Fuel vaporizer 10 is designed for installation between the carburetor and intake manifold of an internal combustion engine in the manner illustrated in FIG. 1. As will be apparent from the foregoing, and FIG. 1, the vaporizer device is installed with the opening 28 in its bottom plate positioned over the intake manifold of the engine 14 and the opening 26 in its top plate under the discharge opening in the bottom of the carburetor. The carburetor and vaporizer device 10 are anchored in position by means of four studs 54, which are threaded into the regular bores for receiving the mounting studs for the carburetor in its normal position of use on the engine. The studs pass upwardly from these bores to aligned openings in the intervening parts of fuel vaporizer 10 and the mounting holes in the bottom part of the carburetor, and are fastened tightly in position by means of four nuts 50. The bore holes through the vaporizer for two of the studs can be seen at 40, and for the other two studs at 42, on FIG. 2. FIG. 5 shows increments of these four holes on the separate parts of the vaporizer, the increments of bore hole 40 being shown at 40a through 40e, and for bore hole 42 at 42a , 42c and 42e, thereon.

As will perhaps be evident from the foregoing, I have constructed a vaporizer of substantially the same design as fuel vaporizer 10 and installed it on my personal car (an 8-cylinder, 1969 Dodge Coronet with a two-barrel carburetor which has about 105,000 miles on it) for testing and use. The results of the testing indicated a remarkable increase in fuel efficiency and reduction in harmful exhaust emissions by comparison with the performance of the engine without the device attached. These results, of course, showed that the gas from the carburetor was substantially vaporized in the fuel vaporizer prior to being fed to the engine, although I am not entirely certain of the reasons for this vaporization. Obviously, however, air-fuel mixtures from the carburetor must travel roundabout paths to the intake manifold through the ports 30 and 32 in center plate 20, which means that there is more time for the gas in these mixtures to vaporize prior to entering the intake manifold than would be true in the absence of the fuel vaporizer. Another factor conducive to vaporization of the fuel in the fuel vaporizer is the fact that the paths of travel of the air-fuel mixtures are restricted where the mixtures pass through the ports 30 and 32, which means that the velocities of the mixtures increase, and their pressures drop, as they pass through these ports. As a result, vaporization of the fuel takes place under the lower pressures in the port areas. As the engine serviced by the vaporizer heats up in use, the parts of the vaporizer become warm from the engine heat and air-fuel mixtures contacting these parts absorb heat therefrom by conduction which serves to bring about further fuel vaporization.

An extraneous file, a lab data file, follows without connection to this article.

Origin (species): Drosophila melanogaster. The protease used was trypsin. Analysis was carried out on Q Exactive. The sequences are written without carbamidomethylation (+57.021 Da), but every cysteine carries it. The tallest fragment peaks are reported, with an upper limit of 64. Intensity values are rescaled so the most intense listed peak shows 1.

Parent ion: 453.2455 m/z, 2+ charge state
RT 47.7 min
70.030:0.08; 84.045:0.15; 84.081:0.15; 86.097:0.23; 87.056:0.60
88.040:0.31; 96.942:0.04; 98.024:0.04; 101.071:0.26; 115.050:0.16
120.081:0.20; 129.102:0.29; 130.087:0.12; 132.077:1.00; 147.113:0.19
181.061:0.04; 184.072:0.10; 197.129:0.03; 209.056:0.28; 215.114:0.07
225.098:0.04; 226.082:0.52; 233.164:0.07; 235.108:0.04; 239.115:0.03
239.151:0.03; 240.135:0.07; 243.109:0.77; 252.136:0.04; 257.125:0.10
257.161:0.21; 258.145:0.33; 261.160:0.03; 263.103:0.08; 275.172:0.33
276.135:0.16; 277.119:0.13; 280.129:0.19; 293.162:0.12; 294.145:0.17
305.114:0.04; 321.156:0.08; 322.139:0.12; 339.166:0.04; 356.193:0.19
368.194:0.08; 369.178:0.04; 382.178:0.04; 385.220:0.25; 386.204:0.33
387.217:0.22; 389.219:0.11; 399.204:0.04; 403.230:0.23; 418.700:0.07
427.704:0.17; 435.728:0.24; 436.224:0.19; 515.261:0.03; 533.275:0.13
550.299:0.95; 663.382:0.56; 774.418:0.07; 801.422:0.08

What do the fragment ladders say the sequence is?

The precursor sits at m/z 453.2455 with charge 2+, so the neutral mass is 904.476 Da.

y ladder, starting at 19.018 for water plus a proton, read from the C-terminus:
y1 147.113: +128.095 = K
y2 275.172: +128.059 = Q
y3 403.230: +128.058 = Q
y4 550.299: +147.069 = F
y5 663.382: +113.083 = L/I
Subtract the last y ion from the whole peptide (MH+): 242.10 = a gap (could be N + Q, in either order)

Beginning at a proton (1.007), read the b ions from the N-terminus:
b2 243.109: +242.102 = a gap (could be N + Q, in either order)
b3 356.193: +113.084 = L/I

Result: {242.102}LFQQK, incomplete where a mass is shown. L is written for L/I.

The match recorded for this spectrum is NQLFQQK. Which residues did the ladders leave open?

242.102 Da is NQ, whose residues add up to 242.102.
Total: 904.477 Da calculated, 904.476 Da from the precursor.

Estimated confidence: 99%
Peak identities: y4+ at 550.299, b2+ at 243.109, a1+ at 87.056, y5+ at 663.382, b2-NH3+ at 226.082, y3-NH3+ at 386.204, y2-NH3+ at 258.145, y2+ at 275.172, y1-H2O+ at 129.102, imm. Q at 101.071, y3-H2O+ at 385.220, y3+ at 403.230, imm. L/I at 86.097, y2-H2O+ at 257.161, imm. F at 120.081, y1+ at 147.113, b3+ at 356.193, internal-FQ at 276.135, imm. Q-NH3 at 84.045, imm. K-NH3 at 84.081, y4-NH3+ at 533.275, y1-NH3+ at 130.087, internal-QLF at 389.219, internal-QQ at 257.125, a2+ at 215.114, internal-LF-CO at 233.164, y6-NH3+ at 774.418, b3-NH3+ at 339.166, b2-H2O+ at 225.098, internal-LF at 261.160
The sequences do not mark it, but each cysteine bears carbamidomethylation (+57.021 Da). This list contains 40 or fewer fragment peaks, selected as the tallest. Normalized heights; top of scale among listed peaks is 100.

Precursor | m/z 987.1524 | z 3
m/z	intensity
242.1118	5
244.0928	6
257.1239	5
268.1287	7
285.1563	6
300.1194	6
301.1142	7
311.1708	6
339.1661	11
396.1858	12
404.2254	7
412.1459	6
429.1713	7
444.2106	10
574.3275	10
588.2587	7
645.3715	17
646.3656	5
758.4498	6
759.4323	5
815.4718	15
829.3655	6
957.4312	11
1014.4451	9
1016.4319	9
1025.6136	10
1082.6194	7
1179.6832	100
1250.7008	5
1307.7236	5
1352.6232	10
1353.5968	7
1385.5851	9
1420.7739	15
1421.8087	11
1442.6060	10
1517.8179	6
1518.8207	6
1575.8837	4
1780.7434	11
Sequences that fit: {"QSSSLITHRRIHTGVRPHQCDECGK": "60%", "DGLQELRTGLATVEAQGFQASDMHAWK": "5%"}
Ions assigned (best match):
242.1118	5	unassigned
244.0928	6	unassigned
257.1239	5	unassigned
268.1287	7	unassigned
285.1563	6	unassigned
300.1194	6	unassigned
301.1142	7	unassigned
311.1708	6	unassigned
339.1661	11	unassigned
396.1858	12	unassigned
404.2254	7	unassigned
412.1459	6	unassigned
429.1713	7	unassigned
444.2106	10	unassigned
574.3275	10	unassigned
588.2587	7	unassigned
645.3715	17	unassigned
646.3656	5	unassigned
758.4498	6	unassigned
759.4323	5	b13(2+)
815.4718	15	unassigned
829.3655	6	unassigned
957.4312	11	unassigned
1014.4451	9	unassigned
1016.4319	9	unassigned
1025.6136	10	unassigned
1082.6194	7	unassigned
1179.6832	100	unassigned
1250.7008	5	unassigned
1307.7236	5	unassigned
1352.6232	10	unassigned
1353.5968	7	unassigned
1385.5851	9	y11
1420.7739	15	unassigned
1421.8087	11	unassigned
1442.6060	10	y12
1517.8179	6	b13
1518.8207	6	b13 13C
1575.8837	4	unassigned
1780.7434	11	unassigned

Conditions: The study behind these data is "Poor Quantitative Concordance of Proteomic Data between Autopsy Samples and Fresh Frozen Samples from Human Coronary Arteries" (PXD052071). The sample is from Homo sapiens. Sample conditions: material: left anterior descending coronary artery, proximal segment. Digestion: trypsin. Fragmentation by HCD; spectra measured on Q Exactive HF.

For most of the time fuel vaporizer 10 is in service, air-fuel mixtures from the carburetor mounted thereon pass through both of the ports 30 and 32 on their way to the intake manifold of the engine to which it is attached. When the engine is idling, however, a major portion of the air-fuel mixture, I believe, passes through port 30, since this is the shortest route to the intake manifold and that port can handle most or all of the smaller volume of mixture involved at idling speeds. As the engine speeds up, more and more of the mixtures are diverted to the larger port 32, until, at high speeds, the major portion passes through that port. While I have found that two ports such as ports 30 and 32 are completely adequate for a fuel vaporizer designed for use on my (Dodge Coronet) car, it might be desirable to include additional openings through the center plate of the vaporizer where the latter is to be used on cars of larger engine size. For example, the center plate could be formed with a plurality of perforations between the openings in the top and bottom plates of the vaporizer, or in the area corresponding to that illustrated at 52 on center plate 20 in FIGS. 2 and 5. Any fuel vaporizer with such perforations, or other port openings, in addition to the two end openings corresponding to ports 30 and 32, is within the scope of my invention. The port opening sizes and positions in my novel fuel vaporizer can vary, depending upon the size and type of engine involved. To give a "ball park" idea of suitable sizes of such openings, I have found 1/4" and 5/8" widths preferable for port openings corresponding to ports 30 and 32 of fuel vaporizer 10, respectively, for use on my Dodge Coronet engine. The attached drawings show a substantial reproduction of a fuel vaporizer with such port openings drawn to a reduced scale but proportionately identical in all respects to the model. From the drawings, therefore, the overall dimensions of the model can be roughly ascertained as evidence of the relatively small and compact size of the fuel vaporizer.